Non-Fiction Book Reviews
Are you a crazed reader? Do you read more than book one at a time in different genres? Do you have one genre you just can’t resist? It seems so normal to me to have more than one book lying around in progress–nightstand, desk, living room. You get the idea, right?
Standards of living, standards of writing, standards of service. I don’t want to let these things fall by the wayside. Let’s be tough when we review ourselves sometimes and keep the critiques going and the desire to rise up a level or two. Let’s not become slobs either in how we dress or approach our work and our lives.
Helmet for My Pillow: From Parris Island to the Pacific by Robert Leckie There are times I ask myself how I've never read a writer before this age and Robert Leckie is high on that list. Two amateur historians have been putting on a history lectures at our library the...
You’ve heard of Charles Lindbergh–everyone has. But I find his wife far more intriguing. Anne Morrow Lindbergh was one of the most eloquent and moving writers of her time–and of the current time. Every book is worth reading for a multitude of reasons.
Reading books of overcoming crushing physical circumstances can bring us to tears and laughter, cause anger and insight. This story will have you turning the pages as you strive to understand how Ms. Alexander lived through getting run over by a freight truck—both front and back tires. Yes, run over. Not hit, not blown off the road by the wind force of a big truck. The driver literally looked her in the eye, pulled in front of her, ran over her and tried to flee the scene. What a launch to a story.
This is the true story of the cream of a World War II PBM-5 crew. It starts with a suitcase, abandoned on the sidewalk that catches the eye of a woman. She tucks the detritus of someone’s life away until connecting with Gary D. Cooper who unravels the loss of the men and weaves an intriguing tale.
Time for another book review—you’ll soon be clued into the randomness of my reading. Everything but horror and romance is bound to show up here sooner or later. This week is an epic story by Donna Billings, a coach and writer who started hiking when she turned 62—with the intimidating Machu Picchu.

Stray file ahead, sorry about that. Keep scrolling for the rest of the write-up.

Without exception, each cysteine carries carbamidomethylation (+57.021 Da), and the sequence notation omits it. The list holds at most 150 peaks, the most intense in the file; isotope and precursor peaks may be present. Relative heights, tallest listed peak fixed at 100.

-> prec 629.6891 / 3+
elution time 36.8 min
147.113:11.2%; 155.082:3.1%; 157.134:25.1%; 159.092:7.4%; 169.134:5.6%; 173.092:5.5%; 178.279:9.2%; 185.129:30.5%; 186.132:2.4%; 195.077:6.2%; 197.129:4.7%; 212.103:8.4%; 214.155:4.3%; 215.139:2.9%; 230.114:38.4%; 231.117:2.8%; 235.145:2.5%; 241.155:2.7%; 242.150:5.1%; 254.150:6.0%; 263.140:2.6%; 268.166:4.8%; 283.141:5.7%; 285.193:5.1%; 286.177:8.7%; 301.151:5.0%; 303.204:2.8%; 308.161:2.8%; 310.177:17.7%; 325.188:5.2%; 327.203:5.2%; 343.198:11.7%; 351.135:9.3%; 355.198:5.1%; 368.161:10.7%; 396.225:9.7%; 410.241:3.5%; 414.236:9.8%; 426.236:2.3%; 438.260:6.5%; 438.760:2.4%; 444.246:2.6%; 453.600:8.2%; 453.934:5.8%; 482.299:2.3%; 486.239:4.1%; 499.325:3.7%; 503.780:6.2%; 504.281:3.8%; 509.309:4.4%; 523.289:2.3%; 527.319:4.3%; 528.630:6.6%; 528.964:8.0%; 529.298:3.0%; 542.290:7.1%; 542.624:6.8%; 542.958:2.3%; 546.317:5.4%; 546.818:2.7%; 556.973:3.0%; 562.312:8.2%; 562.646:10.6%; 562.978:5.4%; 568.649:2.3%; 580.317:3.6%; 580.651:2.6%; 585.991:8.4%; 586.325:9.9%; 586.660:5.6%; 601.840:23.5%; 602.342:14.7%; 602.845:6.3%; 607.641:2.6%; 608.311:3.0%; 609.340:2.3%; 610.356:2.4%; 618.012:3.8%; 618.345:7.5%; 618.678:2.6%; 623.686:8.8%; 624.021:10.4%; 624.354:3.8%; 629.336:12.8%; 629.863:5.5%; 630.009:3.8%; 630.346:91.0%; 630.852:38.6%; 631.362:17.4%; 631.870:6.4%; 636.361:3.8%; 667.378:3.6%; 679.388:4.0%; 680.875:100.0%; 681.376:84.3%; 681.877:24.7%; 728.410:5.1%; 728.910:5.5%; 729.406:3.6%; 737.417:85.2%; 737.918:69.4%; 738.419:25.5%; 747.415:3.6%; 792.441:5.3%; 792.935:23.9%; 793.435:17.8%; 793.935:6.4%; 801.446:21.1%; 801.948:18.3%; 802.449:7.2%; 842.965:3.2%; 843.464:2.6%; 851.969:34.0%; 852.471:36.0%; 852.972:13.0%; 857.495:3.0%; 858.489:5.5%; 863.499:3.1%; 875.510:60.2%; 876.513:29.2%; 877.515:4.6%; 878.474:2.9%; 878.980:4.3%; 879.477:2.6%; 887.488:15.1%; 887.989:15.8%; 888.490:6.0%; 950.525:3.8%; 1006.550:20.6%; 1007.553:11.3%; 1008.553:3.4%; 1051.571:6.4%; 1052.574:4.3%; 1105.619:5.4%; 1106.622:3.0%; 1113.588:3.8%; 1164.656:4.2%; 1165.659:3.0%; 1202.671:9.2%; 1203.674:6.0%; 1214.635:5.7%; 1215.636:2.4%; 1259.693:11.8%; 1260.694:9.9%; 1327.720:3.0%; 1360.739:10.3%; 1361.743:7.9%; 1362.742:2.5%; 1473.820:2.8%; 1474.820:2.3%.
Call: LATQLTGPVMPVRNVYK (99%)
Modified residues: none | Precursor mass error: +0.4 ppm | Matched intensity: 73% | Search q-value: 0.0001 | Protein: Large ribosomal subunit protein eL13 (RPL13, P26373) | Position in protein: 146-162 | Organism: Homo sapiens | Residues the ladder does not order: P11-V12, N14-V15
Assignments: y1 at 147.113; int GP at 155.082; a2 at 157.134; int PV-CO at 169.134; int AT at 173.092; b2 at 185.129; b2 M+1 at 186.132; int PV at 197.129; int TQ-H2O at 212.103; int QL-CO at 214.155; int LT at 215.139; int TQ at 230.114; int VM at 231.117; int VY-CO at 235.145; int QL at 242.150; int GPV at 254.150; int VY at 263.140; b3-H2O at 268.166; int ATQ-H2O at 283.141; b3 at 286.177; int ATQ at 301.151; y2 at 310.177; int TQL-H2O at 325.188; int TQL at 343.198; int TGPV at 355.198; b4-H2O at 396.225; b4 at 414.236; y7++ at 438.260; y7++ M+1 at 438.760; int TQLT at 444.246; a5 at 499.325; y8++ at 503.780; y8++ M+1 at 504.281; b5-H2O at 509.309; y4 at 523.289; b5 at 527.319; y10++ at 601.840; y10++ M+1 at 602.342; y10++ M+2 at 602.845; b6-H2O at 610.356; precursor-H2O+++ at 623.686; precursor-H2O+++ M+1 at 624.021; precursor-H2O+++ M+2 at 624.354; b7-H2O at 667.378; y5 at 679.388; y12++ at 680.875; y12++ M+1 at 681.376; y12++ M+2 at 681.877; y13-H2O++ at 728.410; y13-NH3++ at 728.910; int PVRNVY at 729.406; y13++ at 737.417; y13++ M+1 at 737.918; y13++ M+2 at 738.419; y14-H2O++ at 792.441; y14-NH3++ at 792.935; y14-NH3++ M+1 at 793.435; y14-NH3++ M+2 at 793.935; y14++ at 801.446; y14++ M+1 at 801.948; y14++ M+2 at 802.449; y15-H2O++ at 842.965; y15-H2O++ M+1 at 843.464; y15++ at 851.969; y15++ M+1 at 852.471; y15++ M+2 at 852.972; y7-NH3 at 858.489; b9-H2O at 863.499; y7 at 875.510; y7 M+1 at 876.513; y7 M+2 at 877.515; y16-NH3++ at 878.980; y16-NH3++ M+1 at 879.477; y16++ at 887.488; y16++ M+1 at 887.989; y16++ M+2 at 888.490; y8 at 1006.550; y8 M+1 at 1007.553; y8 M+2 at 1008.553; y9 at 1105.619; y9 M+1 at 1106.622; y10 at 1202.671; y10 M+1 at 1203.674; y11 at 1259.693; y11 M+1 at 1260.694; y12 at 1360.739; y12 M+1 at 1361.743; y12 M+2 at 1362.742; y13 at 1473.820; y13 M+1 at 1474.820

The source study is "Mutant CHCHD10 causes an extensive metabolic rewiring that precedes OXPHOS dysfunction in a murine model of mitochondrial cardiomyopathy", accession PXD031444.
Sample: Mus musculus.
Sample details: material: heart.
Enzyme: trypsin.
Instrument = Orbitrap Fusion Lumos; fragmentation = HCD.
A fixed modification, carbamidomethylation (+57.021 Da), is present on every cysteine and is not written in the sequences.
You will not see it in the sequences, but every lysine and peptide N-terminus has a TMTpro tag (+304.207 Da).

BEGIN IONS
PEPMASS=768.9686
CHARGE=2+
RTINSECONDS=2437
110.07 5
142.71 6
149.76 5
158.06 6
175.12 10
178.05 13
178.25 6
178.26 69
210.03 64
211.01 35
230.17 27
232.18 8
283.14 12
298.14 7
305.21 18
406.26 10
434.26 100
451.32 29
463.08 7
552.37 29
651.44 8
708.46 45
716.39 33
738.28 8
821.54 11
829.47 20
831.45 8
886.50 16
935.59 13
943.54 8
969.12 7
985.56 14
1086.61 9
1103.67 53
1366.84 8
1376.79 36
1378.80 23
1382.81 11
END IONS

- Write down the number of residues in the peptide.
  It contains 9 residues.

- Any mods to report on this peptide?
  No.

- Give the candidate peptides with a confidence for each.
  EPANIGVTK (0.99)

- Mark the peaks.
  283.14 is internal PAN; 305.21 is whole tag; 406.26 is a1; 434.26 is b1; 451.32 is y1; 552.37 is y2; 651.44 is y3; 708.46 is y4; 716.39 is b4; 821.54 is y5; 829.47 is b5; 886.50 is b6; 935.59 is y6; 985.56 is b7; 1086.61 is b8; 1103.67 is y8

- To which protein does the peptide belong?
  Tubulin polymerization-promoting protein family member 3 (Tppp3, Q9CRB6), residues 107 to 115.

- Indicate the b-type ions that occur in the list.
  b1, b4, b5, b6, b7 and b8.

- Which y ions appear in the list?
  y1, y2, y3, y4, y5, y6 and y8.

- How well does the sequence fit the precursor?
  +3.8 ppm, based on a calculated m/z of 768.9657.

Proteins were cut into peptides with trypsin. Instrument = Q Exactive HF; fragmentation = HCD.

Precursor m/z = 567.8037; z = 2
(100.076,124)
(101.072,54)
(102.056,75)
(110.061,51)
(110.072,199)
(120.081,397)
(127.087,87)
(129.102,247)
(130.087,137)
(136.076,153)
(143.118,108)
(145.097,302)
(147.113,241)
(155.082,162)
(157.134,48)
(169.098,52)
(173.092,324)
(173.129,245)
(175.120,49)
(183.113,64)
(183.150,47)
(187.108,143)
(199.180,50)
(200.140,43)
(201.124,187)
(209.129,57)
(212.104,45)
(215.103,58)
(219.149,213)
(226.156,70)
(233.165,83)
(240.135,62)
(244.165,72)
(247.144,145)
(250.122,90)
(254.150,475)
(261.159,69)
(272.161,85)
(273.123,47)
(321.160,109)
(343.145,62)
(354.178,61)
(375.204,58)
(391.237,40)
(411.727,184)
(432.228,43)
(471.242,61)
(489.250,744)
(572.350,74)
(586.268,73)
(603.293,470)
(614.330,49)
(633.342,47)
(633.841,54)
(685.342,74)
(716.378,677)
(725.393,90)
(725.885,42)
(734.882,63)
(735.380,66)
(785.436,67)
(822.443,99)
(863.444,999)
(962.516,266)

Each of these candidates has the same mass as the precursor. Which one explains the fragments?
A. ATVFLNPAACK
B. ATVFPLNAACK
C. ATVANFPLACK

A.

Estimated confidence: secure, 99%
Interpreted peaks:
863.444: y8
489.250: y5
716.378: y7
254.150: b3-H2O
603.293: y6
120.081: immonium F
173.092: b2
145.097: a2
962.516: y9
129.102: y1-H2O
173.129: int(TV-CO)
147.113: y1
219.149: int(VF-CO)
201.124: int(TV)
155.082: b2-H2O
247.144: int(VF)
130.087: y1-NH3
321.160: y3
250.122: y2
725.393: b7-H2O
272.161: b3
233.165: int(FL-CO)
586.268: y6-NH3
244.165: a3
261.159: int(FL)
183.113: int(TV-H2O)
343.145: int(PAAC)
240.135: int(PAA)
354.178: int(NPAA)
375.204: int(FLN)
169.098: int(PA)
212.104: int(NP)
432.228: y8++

This collection of stories is for any World War II history buff, for anyone who wants to increase their knowledge of what our WWII Vets went through, and for any reader who wants to be thrilled and emotionally connected to the people she reads about.
Here’s a quote from near the end of the book:
“What helped was that I understand the food and tried my best to adapt to the culture, rather than trying to make the culture adapt to me. More important, though, I learned to take the time to get to know people, especially the vendors and merchants, who would patiently explain their wares to me.”
A Man is Not a Plan, Success Strategies for Independent Women Author: Mary Grace Musuneggi Disclaimer: I am a friend of the author. I purchased A Man is Not a Plan and am providing an honest review. Having known about this book since it’s inception, I was incredibly...
The Last Fighter Pilot is the thrilling story covering a part of Captain Jerry Yellin’s time in the war from March – August 1945–V-J Day. Having already felt the depth of Captain Yellin’s experiences by reading Of War & Weddings, I expected that emotional connection to play a large role in his collaboration with author Don Brown.
Jerry Yellin was a captain and fighter pilot going on many missions throughout the Pacific and over Japan. He is the last fighter pilot to fly a combat mission as the war was coming to a close. This is the remarkable story of how a World War II Veteran of the Pacific makes peace with the nation and people of Japan decades after the war.
If I had the funds, I would buy fifty copies of this book and gift it to treasured friends in the hopes that it would help them choose a life full of joy. How do you mindfully choose joy?
“Up From Slavery” is a small book, but because of the depth of the words, it’s taken me several months to complete it. Born into slavery in Virginia in 1856, post-emancipation Booker T. Washington was working in the West Virginia coal mines when he heard about the...
As someone who has puzzled over the drive-through park-goers, I identify with what Jeri Walker talks about in her book The Two Yosemites–the wanting to get into a National Park and experience the way the first explorers did versus those who experience nature as a series of drive-bys.
If you are brave, read this book. If you are stuck in a place of loss or grief, read this book.
If you are close to someone going through the death of a loved one, read this book and maybe, just maybe, you’ll find a new way to help them see that Life’s That Way.